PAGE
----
New California Marijuana Bill Is Causing Health and Safety Concerns

June 12, 2019 Updated: June 12, 2019

SACRAMENTO—California State Senator Jerry Hill (D-San Mateo) introduced Senate Bill 625 in April. SB 625 recently passed the senate and is now heading to the state assembly.

Hill introduced SB 625 in an attempt to close a “loophole” created by his Senate Bill 65 back in 2017. The already chaptered SB 65 used language that made the usage of alcohol, smoking, and cannabis “technically” legal in public transportation, such as buses and taxis.

SB 65 was passed to prohibit vehicle passengers from drinking any alcoholic beverage, smoking, or ingesting any cannabis product. However, passengers in buses, taxicabs, and limousines are exempt from this prohibition.

The new SB 625 is correcting the language by stating that the law will “instead exempt the ingestion of cannabis products by a passenger in bus, taxicab, or limousine only if there are no passengers under 21 years of age present and the driver is sealed off from the passenger compartment, as specified.”

According to California law, it is illegal to consume, smoke, eat, or vape cannabis in public. A person using marijuana must use it in a private area, such as in homes, designated shops, or private property.

If passed, this bill could be setting the stage for future, more widespread cannabis legalization. SB 625 is permitting the use of cannabis products on public transportation provided that all passengers are over the age of 21 and the driver has a sealed off compartment, separating the driver from cannabis users.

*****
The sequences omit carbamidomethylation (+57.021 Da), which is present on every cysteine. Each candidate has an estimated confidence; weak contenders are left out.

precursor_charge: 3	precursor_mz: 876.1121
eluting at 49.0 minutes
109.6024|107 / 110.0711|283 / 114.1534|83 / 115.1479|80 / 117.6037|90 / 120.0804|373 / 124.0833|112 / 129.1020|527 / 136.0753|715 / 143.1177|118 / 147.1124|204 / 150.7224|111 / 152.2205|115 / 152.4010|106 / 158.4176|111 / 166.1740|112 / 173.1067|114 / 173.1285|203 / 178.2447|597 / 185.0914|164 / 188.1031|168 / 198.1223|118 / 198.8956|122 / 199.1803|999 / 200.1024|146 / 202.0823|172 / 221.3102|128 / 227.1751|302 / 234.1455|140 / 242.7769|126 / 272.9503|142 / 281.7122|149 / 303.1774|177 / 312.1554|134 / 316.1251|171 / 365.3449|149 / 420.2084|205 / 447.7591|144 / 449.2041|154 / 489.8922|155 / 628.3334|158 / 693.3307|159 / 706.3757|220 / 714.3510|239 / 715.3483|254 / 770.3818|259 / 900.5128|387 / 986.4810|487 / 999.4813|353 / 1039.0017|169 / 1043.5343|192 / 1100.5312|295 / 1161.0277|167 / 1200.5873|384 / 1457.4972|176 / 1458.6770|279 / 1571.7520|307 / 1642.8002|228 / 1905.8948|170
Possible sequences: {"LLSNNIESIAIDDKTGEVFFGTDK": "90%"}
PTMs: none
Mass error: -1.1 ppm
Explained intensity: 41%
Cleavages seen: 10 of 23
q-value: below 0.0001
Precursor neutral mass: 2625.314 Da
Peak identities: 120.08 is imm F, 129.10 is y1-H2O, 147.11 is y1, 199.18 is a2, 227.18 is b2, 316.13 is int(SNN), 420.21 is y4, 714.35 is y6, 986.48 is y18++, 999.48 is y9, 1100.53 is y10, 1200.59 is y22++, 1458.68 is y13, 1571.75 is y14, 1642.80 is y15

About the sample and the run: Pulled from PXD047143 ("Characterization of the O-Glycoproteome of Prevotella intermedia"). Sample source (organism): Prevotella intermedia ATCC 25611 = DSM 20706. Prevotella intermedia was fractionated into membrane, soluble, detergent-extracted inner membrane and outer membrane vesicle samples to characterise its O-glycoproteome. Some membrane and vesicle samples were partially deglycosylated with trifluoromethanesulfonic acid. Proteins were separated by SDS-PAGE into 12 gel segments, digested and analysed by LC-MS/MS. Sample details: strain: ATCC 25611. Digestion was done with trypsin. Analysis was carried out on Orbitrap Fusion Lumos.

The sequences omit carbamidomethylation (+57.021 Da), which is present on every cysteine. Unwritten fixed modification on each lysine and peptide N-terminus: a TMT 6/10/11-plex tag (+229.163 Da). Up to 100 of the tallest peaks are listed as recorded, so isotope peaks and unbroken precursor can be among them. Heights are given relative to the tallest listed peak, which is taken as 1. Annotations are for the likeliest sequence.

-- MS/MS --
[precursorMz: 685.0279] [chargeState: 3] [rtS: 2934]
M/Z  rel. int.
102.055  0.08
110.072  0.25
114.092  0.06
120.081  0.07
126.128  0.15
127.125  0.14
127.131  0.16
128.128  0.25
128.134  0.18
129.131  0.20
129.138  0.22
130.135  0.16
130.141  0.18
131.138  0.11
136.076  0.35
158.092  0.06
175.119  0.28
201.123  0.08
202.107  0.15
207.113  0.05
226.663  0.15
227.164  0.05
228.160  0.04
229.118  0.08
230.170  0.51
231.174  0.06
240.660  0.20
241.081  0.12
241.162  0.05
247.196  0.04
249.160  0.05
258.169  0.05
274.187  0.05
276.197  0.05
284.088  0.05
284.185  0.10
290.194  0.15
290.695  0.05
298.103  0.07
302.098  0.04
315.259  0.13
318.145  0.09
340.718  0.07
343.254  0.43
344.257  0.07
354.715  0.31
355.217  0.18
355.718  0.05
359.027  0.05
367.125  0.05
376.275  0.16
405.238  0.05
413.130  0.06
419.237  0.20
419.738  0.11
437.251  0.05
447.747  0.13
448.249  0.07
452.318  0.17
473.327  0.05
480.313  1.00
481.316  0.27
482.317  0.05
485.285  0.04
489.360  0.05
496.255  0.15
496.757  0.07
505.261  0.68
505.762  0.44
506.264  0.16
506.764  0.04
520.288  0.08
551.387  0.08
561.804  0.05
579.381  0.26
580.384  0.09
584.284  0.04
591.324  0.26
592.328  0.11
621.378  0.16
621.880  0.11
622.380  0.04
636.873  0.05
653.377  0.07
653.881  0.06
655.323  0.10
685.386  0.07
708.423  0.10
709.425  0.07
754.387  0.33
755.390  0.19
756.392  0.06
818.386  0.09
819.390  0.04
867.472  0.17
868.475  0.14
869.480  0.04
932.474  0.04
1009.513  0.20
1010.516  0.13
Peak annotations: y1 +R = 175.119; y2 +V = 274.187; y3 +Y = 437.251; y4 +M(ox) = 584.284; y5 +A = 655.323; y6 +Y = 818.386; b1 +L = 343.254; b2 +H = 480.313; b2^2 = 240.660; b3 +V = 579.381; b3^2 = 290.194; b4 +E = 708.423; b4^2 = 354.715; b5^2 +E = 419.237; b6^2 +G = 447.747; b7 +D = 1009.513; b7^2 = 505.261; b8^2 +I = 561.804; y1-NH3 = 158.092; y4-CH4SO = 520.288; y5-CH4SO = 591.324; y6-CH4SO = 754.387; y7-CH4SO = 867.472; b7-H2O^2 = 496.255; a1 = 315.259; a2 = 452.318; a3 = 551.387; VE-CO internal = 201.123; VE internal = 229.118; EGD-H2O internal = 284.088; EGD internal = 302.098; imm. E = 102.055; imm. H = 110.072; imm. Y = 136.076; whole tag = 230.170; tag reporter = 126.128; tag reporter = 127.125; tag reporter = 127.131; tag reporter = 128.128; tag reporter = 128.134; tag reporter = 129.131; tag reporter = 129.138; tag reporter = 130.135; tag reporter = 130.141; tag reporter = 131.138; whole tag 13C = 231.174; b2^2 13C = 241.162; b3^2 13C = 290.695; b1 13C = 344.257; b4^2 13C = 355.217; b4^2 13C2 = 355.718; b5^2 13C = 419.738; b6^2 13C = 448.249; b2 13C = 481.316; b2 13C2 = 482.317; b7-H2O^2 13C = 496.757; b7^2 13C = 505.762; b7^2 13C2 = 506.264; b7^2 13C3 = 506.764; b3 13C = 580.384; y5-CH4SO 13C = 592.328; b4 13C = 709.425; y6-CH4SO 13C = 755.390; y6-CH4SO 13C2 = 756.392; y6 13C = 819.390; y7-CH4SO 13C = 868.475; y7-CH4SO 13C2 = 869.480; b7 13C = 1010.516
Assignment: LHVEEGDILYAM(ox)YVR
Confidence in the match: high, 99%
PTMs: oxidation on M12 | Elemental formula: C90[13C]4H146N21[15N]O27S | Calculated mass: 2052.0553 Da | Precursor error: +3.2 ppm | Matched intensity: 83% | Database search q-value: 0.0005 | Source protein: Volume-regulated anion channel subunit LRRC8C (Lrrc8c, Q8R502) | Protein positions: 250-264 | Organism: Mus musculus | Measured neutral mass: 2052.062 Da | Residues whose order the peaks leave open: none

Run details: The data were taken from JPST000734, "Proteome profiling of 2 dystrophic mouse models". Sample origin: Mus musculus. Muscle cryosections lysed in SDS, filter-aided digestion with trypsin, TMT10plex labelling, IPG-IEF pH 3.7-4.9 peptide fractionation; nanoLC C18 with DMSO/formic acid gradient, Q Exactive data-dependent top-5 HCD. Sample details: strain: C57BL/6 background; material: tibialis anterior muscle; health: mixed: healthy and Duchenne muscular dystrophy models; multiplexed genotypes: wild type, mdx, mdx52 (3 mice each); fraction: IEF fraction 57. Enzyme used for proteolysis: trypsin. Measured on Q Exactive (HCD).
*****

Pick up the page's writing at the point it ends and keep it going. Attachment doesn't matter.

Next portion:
While the bill seems to be a move to benefit drivers, the underlying effect of this bill has led to people voicing their concern over the health and safety impacts.

Frank Lee, Bay Area Director for the California Coalition Against Drugs, noted that the bill will cause more people to be exposed to the dangers of secondhand smoke.

“In fact, marijuana lingers in the air longer than cigarettes do, and can cause much more harm. So why do we prohibit the smoking of cigarettes inside vehicles, but on the other hand, we are allowing or promoting the smoking of marijuana,” expressed Lee.

According to the Center for Disease Control and Prevention (CDC), there is no risk-free level of exposure to secondhand smoke.

Since the 1964 Surgeon General’s Report, approximately 2.5 million adults who were nonsmokers died due to exposure of secondhand smoke.

Lee also described that the bill does not provide a clear definition of how driver compartments are to be sealed. This language ambiguity could lead to more loopholes and potentially put drivers in danger of secondhand smoke or physical interference from passengers under the influence of marijuana.

Additionally, Lee noted that there are challenges in verifying the legal age of all passengers who board a bus.

Another concern regarding this bill is the impact on city-level laws.

Although marijuana is legalized in the state of California, individual cities and counties have the right to regulate their own laws regarding marijuana use and legality on the city level.

An effect of SB 625 is it could override city laws, removing local level rights to make laws and decisions about marijuana on public transportation.

Lee explained, “it’s quite tricky, because right now a lot of things about marijuana laws are still up in the air and is still subject to interpretation. Now, technically, state law supersedes local ordinances.”

In 2016, Proposition 64 granted authority to individual cities and counties to restrict where and if marijuana is legal within their jurisdiction.

While the bill is attempting to close a loophole by protecting drivers from secondhand smoke, the statewide side effects are a concern for many.

If the bill is passed, there will be a question of whether the contents of the bill will supersede city decision rights on marijuana use on public transportation or if cities will keep their current power of making local decisions.

Currently, SB 625 has passed the senate committee and is being referred to the State Assembly’s Committee of Communications and Conveyance for reading.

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